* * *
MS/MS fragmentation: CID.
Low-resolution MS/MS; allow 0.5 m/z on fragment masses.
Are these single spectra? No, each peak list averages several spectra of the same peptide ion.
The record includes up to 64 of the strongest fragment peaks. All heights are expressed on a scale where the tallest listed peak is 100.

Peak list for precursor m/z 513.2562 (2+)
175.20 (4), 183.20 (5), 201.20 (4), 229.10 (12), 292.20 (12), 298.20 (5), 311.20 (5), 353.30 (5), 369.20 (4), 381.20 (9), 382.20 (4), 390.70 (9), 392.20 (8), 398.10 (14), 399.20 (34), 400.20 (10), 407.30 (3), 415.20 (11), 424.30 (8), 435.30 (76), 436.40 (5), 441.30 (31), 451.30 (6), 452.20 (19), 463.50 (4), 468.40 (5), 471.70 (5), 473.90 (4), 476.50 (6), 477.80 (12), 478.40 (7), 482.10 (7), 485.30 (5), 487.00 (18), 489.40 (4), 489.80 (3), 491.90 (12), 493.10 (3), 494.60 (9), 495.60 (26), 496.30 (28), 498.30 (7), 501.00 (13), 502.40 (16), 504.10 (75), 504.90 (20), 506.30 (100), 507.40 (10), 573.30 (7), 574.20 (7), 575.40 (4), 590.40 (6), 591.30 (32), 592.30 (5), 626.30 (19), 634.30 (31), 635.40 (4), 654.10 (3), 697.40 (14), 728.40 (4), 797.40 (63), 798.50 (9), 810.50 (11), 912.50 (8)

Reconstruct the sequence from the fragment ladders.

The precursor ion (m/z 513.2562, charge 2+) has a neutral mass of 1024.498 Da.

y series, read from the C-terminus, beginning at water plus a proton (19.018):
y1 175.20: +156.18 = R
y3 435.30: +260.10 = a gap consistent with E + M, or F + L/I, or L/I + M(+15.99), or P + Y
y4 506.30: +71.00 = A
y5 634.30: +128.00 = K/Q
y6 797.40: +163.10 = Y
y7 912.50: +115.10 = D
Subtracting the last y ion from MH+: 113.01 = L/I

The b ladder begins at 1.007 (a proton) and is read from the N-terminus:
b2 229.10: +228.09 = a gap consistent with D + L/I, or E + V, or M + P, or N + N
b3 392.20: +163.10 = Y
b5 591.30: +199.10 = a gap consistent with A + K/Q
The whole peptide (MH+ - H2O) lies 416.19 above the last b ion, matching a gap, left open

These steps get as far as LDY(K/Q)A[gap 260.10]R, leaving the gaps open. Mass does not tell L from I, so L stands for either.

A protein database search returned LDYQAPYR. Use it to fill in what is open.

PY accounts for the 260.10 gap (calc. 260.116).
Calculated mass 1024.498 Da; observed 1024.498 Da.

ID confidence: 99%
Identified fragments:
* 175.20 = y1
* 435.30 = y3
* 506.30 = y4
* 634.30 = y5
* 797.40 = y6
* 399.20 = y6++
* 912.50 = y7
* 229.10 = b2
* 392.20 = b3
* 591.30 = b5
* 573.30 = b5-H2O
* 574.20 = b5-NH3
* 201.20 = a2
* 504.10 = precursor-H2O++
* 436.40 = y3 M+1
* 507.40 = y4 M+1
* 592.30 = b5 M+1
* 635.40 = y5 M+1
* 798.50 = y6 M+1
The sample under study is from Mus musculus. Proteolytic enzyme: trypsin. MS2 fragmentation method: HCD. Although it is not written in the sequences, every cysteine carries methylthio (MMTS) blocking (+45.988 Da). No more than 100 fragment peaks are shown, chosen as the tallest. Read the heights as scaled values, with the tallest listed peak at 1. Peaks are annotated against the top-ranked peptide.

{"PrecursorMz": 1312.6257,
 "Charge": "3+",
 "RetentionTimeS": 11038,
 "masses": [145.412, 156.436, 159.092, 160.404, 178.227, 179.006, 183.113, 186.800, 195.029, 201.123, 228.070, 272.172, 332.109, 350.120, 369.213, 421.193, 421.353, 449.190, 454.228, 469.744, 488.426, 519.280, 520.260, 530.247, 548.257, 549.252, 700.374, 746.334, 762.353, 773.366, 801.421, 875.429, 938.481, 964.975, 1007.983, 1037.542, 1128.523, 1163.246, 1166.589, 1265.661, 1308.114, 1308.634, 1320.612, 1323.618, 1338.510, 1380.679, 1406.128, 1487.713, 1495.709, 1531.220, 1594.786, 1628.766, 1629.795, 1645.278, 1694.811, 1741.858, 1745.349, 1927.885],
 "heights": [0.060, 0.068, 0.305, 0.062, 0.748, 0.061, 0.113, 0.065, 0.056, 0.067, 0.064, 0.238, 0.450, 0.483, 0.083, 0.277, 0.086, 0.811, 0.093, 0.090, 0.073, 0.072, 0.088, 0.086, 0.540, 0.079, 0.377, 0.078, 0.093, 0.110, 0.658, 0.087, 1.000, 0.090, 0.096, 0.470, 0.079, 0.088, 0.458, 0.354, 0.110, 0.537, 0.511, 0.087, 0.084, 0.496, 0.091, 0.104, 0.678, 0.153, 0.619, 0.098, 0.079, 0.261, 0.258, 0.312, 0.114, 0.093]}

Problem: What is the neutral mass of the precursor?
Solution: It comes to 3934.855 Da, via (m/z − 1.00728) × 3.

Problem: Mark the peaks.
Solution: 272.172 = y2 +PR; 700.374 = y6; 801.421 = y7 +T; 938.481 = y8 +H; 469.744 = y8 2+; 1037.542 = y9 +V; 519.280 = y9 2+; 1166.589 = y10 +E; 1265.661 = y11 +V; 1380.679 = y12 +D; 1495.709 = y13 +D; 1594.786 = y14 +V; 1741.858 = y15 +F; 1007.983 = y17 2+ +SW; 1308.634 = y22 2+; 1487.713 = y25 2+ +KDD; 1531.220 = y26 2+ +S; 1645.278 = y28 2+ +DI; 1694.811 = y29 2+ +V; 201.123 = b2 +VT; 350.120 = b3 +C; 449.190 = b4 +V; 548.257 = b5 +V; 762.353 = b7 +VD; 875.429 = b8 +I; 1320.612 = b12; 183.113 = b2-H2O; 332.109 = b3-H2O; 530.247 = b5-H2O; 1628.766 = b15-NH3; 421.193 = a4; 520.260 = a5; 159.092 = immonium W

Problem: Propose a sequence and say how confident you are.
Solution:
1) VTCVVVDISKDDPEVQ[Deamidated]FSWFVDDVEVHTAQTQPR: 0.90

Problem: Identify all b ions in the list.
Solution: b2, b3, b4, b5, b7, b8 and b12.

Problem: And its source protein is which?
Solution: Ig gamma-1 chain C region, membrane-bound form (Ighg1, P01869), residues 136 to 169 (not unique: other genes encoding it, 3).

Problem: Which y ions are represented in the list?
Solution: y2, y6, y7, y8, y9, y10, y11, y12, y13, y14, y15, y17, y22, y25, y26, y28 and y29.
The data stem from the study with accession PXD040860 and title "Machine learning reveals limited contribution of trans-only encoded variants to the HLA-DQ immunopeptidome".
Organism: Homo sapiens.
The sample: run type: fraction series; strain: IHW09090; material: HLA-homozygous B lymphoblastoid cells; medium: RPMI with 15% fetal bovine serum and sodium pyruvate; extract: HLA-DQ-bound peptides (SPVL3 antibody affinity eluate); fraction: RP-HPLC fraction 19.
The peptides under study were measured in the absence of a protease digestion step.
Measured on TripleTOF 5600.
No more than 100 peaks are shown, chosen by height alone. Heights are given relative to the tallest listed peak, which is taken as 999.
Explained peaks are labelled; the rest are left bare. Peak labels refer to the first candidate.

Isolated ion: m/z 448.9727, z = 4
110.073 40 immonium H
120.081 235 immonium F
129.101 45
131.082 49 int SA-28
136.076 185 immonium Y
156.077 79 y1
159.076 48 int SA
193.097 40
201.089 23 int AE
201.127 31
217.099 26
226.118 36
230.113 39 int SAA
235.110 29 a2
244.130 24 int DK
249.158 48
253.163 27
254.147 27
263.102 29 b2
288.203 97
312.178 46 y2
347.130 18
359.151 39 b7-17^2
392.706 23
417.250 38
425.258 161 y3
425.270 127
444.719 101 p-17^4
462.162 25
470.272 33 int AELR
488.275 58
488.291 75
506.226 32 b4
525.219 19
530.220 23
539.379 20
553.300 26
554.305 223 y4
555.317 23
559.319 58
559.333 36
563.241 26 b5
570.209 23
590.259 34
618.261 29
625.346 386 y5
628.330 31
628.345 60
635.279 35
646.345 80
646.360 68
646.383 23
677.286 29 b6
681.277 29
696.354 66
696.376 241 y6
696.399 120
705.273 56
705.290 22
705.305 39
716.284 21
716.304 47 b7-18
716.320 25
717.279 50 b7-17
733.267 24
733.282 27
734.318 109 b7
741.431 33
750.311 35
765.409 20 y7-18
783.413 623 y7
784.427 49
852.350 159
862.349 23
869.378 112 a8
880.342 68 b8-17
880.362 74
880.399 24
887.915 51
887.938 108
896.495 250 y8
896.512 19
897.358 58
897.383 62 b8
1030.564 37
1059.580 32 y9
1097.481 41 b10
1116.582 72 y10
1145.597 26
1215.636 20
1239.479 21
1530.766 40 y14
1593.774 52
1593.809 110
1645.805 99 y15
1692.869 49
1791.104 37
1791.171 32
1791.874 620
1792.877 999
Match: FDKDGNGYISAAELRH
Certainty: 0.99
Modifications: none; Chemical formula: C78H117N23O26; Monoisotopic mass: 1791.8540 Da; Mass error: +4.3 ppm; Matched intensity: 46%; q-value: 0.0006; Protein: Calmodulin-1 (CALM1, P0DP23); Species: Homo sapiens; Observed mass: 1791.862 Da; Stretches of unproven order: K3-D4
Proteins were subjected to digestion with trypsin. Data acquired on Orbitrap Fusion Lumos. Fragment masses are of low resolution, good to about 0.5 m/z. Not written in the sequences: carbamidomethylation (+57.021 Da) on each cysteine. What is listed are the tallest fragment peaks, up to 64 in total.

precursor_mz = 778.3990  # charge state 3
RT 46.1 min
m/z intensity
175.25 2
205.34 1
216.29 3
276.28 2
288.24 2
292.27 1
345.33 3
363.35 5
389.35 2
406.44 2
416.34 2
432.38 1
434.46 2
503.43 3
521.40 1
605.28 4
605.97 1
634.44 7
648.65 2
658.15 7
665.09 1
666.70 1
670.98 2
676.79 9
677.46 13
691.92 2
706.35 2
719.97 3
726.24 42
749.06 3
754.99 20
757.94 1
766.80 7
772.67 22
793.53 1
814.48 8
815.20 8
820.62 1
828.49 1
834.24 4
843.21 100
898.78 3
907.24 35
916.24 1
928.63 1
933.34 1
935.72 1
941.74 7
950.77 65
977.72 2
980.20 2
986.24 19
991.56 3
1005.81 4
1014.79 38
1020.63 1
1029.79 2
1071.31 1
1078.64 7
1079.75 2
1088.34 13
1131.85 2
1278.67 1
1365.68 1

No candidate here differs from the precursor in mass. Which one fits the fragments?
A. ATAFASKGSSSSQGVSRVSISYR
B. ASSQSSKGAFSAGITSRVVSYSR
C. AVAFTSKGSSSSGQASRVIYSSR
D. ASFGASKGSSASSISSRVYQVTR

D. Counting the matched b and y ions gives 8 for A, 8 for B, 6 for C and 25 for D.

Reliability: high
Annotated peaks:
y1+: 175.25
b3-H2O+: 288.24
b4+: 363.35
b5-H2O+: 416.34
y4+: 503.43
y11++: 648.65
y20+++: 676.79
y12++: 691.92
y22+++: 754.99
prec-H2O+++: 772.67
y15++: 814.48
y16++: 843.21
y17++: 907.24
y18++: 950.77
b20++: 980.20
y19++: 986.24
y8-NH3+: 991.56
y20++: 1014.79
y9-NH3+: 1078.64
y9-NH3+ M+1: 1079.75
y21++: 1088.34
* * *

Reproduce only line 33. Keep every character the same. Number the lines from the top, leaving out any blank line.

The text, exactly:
* 399.20 = y6++